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Dublin: 10 °C Friday 18 October, 2019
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5 talking points from Westmeath’s incredible victory over Meath

The Lake County will face Dublin in the Leinster final on 12 July.

1. Meath’s meltdown

Meath were ten points clear in the first half and nine ahead after the break but still managed to lose to Westmeath for the first time in senior championship history.

Graham Reilly’s black card was a turning point as the St Colmcille’s man had kicked four points in the first half.

Meath also lost Donncha Tobin to a black card and the red mist descended on goalkeeper Paddy O’Rourke in stoppage time.

O’Rourke was making his way out with the ball when he careered recklessly into Westmeath’s two-goal hero Kieran Martin.

The Skryne man was sent off and will be suspended as Meath look to regroup through the qualifiers.

Patrick OÕRourke colides with Kieran Martin late in the game resulting in a red card Paddy O'Rourke was sent off following this collision with Kieran Martin. Source: James Crombie/INPHO

2. Yes, that was Westmeath’s first ever championship win against Meath.

Westmeath went desperately close to beating Meath in 2003 when Dessie Dolan kicked that late free wide and the Royals escaped with a draw.

That old feeling of opportunity knocking surfaced again yesterday with the game in the melting pot in the closing minutes but this time Westmeath closed it out.

As they came roaring back into contention down the home straight, a palpable sense of anticipation hung in the air at Croke Park.

Point by point, the Lake County chipped away at Meath’s lead and Kieran Martin fisted the leveller.

It was Martin who put them in front with a carbon-copy effort before John Heslin’s goal put the icing on a sweet-tasting cake.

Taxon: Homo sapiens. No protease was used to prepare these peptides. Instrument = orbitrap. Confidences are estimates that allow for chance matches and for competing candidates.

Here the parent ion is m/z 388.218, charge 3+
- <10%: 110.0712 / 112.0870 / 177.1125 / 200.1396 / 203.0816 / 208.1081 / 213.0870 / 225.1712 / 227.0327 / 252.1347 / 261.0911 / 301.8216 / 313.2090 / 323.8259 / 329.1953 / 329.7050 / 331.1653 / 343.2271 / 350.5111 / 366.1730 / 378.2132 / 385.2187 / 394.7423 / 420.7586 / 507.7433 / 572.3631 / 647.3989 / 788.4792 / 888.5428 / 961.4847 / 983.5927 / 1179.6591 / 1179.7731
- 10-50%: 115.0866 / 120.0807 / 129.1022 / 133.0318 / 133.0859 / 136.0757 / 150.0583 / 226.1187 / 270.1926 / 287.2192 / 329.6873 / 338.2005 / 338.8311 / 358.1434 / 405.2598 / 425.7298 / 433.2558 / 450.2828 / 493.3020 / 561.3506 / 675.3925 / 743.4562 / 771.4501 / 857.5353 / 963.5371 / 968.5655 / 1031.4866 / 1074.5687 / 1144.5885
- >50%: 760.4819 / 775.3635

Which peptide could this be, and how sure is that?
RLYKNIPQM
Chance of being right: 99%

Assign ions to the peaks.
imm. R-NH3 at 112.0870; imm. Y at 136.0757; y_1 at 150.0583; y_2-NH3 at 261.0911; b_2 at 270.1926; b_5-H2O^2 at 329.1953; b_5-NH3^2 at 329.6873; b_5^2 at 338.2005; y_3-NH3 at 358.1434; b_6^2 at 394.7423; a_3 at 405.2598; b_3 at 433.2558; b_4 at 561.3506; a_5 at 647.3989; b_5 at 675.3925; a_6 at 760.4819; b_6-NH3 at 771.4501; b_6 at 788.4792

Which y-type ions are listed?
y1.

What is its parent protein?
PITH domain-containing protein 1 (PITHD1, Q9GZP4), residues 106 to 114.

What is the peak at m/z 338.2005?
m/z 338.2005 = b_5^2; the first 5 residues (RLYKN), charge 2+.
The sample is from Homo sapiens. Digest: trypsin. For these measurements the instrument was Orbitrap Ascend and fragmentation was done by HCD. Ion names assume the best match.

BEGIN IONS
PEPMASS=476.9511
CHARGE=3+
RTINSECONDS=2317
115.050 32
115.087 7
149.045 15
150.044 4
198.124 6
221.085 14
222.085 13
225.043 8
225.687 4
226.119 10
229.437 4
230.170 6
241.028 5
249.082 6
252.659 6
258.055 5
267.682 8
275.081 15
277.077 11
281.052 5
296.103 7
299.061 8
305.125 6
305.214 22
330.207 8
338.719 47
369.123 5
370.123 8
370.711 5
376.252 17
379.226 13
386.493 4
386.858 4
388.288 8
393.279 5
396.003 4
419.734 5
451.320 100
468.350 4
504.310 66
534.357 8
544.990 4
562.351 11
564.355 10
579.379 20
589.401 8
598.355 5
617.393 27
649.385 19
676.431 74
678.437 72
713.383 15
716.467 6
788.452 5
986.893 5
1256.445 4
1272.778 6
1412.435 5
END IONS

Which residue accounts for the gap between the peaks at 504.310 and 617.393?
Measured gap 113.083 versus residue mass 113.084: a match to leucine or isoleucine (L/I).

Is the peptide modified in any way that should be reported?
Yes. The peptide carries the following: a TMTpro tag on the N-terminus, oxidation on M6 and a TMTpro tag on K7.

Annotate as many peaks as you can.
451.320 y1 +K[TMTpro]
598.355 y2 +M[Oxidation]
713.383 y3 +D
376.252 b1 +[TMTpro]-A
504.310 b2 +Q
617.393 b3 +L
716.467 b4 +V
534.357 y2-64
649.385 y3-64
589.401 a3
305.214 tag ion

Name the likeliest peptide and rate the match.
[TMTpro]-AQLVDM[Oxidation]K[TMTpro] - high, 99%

In the final 20 minutes plus stoppage time, Westmeath outscored Meath by 2-8 to 0-1.

John Heslin scores a late goal despite Conor McGill and goalkeeper Patrick OÕRourke John Heslin finds the back of the Meath net in stoppage time. Source: James Crombie/INPHO

3. John Heslin’s performance.

In a word, sublime. Even when Westmeath were under the cosh in the first half, Heslin kept chipping away up front.

The St Loman’s man is a superb talent and on one of the most famous days in Westmeath’s history, his personal haul of 1-9 will live long in the memory.

Heslin banged home the insurance goal in stoppage time, a cool low finish with his left foot as Paddy O’Rourke advanced.

While Heslin was good, Kieran Martin was sensational for Westmeath.

Named at centre back but named in a far more advanced role, Martin scored the first half goal that kept Westmeath in the hunt.

His second goal dragged Tom Cribbin’s men back into contention and it was Martin who scored the equalising point before adding the lead score.

John Heslin celebrates after the game A jubilant John Heslin at full-time. Source: James Crombie/INPHO

4. Can Westmeath mount a serious challenge in the Leinster final against Dublin?

Unlikely. This may well have been Westmeath’s Leinster final and boss Cribbin now has a difficult task on his hands as he attempts to get his players back down to earth for 12 July.

Meath were simply rampant in the first half and when they got on a roll, they made Westmeath look rather ordinary.

That has to be a concern for Westmeath as Dublin are an infinitely better side.

Westmeath need to put the shutters down early on and hope that they’re in contention heading into the second half.

It’s their first Leinster final appearance since that one and only senior provincial victory in 2004 but the odds are firmly stacked against a repeat performance.

Still, they will go into the Dublin game full of confidence following this magnificent semi-final win.

Tom Cribbin at the end of the game Tom Cribbin salutes Westmeath supporters after today's win. Source: Donall Farmer/INPHO

5. Where do Meath go from here?

Hard to know. They’ll discover their qualifier opponents in the morning but it’s unlikely that Meath will fancy the qualifier route much after this devastating loss.

Meath are in bowl 2, along with Derry, Tipperary and Galway.

They’ll now face one of the teams in bowl 1 – Armagh, Wexford, Louth or Tyrone.

Whoever Meath get on 11 July will provide stiff opposition. A day later, Meath’s players will sit down to watch the Leinster final, knowing that they could and should have been involved in a fourth successive decider.

It’s a massive ask for boss Mick O’Dowd to rouse his players after they lost their heads and were scorched down the home straight today.

Mick O'Dowd Meath boss Mick O'Dowd pictured before throw-in. Source: James Crombie/INPHO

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